“But they were,” said Harry. “I mean, they are. At least Flamel is. He created the Philosopher’s Stone.”

“Yes, but the Muggles don’t know that,” said Hermione. “All they know is legends. There’s a story that in 1357, Flamel bought a mysterious book that he spent years deciphering and translating, and that it was this book that helped him successfully make the Philosopher’s Stone. Most Muggle scholars agree that the story isn’t true, but… hang on, let me see if I find that section.”

She picked one of the books from the table and began thumbing through it. “I didn’t get to read as much as I’d planned this holiday,” she said without looking up. “Lavender and Parvati insisted on getting together.”

“You saw Lavender and Parvati over the holidays?” said Harry, surprised.

“Yes — and Padma, you know, Parvati’s twin from Ravenclaw. She’s very sharp.” Hermione turned a page. “It was Lavender’s idea, that the Gryffindor girls should get together over the holidays. It was… more interesting than I’d thought it would be.”

Harry thought about the things Lavender liked. Fancy clothes, makeup, girls’ magazines, jewellery, giggling. None of it seemed to be even close to the things Hermione liked. “What did you do, then?” he asked.

“Oh, you know.” Hermione didn’t look up from her book. “Girl stuff.”

“Girl stuff?”

“Well, I am a girl,” said Hermione, a tad defensively.  “It turns out the other girls aren’t so bad once you learn a little more about…” She trailed off. 

“About what?” said Ron curiously. 

“Them,” said Hermione. “Lavender and Parvati, I mean. I think I understand them better now. Especially Lavender.” 

“Did you find out about the Fae girl?” said Harry. 

“Fae girl?” said Hermione, as if it was the first time she had heard about it. “Oh, that. No, it didn’t really come up. I’m still human, in case you were wondering. We can find some iron for me to hold, if you don’t believe me.”

“Sorry, I just —“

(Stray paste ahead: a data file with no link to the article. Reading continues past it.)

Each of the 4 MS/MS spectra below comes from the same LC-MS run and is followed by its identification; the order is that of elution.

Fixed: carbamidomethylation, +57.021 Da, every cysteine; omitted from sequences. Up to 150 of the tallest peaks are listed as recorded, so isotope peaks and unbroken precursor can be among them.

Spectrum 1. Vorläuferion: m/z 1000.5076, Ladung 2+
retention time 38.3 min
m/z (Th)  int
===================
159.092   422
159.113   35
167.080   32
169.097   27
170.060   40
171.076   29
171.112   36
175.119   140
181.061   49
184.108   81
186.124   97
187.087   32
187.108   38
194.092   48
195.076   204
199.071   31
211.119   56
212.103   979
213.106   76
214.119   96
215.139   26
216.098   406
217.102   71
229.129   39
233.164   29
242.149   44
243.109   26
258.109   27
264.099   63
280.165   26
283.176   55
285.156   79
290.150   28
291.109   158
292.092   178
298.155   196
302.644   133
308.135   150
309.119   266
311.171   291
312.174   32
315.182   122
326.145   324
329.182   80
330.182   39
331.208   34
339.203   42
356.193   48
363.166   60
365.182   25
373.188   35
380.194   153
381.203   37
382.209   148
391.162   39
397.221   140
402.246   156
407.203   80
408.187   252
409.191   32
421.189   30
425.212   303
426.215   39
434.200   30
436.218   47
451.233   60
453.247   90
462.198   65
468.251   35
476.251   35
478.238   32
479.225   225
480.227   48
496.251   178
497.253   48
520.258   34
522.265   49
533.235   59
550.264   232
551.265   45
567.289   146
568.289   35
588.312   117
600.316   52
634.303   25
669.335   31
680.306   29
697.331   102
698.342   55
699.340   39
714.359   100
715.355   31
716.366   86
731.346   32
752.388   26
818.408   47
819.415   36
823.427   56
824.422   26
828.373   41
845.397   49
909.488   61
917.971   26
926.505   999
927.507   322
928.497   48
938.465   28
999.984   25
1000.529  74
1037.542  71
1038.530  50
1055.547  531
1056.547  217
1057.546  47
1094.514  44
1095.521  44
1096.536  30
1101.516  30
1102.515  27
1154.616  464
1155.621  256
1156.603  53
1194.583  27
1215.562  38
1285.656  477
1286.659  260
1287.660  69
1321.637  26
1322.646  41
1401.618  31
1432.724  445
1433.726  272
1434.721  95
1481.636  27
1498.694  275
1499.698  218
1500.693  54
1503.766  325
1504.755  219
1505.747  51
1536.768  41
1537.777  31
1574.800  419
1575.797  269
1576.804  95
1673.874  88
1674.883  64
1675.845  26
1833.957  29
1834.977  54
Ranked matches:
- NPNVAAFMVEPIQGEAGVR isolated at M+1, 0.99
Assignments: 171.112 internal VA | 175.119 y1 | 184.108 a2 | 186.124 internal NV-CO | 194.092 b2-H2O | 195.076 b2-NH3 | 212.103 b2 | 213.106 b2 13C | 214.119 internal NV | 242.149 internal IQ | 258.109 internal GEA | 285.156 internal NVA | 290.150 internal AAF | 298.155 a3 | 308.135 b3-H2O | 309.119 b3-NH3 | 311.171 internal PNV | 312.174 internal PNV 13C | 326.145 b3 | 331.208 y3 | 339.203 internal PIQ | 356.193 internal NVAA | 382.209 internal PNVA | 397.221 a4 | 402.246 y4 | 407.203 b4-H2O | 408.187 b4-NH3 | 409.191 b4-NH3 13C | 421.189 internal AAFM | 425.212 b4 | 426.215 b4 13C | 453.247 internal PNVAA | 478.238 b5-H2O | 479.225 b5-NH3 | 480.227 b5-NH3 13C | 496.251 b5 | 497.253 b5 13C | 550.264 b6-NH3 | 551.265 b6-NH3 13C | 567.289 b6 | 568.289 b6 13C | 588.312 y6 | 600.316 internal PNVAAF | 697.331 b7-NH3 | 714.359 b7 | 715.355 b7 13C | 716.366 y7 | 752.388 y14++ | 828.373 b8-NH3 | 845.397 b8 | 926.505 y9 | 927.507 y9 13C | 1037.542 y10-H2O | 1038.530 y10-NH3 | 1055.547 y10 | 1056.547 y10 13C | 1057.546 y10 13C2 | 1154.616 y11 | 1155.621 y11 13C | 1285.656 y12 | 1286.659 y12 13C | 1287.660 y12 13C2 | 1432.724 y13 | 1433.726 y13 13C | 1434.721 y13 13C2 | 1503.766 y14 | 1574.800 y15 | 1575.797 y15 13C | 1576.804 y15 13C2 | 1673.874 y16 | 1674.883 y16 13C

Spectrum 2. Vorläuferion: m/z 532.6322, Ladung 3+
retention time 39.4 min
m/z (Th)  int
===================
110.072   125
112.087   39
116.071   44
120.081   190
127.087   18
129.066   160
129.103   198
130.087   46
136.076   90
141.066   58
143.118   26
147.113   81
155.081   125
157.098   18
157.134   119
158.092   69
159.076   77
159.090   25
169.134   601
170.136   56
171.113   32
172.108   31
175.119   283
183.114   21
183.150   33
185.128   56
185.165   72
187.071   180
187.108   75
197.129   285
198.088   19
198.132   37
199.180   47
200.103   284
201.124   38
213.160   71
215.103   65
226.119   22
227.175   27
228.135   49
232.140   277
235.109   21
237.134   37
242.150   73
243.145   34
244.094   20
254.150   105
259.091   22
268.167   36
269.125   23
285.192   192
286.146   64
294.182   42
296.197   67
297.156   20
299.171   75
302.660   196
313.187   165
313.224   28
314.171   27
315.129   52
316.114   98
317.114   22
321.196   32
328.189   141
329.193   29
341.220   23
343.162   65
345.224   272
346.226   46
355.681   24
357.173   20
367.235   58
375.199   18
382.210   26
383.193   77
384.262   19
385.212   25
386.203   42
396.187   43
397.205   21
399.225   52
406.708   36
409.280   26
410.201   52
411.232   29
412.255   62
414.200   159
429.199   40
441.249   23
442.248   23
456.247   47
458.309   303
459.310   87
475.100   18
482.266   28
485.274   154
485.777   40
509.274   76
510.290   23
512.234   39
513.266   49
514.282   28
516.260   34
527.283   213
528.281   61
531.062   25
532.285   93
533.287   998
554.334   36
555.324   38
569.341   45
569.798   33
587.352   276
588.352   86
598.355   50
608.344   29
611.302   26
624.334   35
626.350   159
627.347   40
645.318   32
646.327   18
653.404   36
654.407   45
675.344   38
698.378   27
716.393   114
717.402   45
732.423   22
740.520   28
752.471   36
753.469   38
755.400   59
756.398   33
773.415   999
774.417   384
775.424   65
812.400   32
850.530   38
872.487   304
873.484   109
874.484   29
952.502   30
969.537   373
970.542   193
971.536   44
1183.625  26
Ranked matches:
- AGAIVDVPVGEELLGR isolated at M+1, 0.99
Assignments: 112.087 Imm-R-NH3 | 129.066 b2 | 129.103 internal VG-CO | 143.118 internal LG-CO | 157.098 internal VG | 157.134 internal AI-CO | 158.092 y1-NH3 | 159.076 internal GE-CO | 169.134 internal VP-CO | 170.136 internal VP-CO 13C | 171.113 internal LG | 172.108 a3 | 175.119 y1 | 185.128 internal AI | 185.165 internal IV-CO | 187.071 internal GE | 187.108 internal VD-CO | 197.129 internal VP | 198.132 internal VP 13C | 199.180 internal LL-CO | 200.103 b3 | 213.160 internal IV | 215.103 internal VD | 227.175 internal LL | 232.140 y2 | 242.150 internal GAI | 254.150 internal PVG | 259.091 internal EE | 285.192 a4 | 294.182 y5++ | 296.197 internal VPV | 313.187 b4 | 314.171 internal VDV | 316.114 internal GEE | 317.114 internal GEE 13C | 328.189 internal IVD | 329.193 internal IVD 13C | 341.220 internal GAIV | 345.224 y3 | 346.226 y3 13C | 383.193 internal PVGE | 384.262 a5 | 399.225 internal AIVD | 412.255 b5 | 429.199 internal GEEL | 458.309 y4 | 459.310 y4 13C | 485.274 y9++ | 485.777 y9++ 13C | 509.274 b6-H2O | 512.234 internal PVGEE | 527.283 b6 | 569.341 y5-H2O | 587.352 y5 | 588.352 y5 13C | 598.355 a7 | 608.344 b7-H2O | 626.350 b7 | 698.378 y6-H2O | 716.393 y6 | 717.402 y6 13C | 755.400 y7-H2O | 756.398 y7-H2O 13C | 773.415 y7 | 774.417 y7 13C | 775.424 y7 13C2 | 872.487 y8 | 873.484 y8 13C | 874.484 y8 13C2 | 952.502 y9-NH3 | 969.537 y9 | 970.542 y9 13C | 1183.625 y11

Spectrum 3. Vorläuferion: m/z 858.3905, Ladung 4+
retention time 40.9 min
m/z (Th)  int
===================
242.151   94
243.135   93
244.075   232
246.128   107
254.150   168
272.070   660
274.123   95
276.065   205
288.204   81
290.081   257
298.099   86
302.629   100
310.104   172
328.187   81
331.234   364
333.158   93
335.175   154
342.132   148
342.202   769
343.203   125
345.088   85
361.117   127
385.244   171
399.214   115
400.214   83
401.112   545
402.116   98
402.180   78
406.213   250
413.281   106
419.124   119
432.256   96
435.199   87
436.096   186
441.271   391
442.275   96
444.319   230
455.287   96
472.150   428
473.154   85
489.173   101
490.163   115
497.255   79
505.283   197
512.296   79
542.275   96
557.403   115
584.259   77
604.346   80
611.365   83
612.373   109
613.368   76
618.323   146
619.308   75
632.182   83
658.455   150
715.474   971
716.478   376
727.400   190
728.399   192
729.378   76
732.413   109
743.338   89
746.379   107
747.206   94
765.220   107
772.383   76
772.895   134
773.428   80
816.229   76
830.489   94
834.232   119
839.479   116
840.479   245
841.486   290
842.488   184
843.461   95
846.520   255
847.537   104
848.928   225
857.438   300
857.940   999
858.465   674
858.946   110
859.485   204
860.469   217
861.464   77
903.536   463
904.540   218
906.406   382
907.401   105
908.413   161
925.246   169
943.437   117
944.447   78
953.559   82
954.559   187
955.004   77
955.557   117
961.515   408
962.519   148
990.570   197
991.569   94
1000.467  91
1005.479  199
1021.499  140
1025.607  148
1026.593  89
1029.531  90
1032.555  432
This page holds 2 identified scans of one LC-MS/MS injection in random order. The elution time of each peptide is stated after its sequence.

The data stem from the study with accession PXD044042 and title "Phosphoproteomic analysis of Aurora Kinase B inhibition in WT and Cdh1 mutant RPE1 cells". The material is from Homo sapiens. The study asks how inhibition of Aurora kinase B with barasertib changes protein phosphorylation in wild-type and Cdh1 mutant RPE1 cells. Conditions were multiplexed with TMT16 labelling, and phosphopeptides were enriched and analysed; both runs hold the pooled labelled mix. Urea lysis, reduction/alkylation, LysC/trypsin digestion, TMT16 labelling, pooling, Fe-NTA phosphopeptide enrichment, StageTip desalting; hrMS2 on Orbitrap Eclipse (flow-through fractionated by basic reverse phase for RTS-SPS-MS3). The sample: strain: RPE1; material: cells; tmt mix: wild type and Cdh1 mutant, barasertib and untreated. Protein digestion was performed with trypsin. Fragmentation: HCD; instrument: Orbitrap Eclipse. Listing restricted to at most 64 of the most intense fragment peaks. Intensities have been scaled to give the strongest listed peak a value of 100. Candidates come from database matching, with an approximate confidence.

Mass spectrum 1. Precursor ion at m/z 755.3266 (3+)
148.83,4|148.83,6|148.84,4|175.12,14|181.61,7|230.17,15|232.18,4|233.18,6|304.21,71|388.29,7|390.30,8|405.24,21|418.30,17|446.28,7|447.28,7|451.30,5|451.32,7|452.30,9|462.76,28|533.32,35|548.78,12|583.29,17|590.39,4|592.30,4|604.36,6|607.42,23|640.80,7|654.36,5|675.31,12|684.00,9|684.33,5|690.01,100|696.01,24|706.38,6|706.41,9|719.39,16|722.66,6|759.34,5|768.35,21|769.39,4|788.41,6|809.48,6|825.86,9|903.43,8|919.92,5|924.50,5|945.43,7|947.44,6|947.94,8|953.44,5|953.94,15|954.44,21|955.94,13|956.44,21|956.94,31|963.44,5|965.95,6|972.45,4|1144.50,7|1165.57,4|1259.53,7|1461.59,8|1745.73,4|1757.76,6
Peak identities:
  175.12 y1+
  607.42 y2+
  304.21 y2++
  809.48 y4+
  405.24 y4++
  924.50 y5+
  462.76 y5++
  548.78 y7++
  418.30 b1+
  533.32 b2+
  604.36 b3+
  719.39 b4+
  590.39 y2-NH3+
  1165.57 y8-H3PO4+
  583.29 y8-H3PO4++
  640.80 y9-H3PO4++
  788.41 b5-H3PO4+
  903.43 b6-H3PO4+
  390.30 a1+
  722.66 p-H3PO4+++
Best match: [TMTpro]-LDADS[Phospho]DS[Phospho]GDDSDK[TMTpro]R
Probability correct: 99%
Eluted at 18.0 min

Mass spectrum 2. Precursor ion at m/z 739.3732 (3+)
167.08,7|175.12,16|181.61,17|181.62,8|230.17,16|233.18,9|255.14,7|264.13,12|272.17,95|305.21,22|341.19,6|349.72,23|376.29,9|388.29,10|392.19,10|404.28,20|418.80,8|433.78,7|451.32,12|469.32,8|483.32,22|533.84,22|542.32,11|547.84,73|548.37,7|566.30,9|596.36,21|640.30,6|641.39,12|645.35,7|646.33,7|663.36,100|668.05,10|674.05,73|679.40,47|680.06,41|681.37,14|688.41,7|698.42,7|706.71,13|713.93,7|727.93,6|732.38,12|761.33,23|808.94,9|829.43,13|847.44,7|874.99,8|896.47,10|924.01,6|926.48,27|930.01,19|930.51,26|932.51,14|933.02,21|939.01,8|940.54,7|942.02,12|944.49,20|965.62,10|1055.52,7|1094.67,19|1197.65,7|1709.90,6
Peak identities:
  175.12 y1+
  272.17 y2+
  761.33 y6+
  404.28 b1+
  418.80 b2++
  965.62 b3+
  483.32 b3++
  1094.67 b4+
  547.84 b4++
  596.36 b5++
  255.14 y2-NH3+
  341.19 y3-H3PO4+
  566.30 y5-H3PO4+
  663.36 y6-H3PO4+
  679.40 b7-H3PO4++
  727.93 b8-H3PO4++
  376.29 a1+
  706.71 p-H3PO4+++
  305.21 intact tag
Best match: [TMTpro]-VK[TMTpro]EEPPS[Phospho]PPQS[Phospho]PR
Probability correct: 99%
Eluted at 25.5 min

“Anyway, here.” She placed the open book on the table in front of him. “This is the section I was talking about! According to a book published in 1612, which had allegedly been written by Flamel —”

“Are you trying to change the subject?” said Harry.

” —in 1357, he purchased a mysterious 21 page book, written in an ancient language,” Hermione went on as if he hadn’t said anything. “And after decades of working on translating it, he met a Spanish sage who told him that what he had was a copy of The Book of Abramelin the Mage. With that knowledge, he was able to decipher enough of the text that he and his wife managed to create a Philosopher’s Stone!”

“Hang on,” said Ron. “If Flamel got the recipe for the Philosopher’s Stone from a book, he didn’t actually invent it, did he? If I got Mum’s cookbook and used that to make shepherd’s pie, I couldn’t go out and say I’d invented shepherd’s pie!” 

“Well, this is a Muggle book,” said Hermione. “We don’t know how much of that is true, or if any of it is. I’d need to look up Abramelin the Mage to find out more. Besides, the books only say that Flamel is the only known maker of the Philosopher’s Stone, not that he invented it. There’s been rumours about several Philosopher’s Stones throughout history… but only one has been confirmed to actually exist, and that’s the one created by Nicolas Flamel. I think we can safely say we know what Fluffy’s guarding, don’t you?”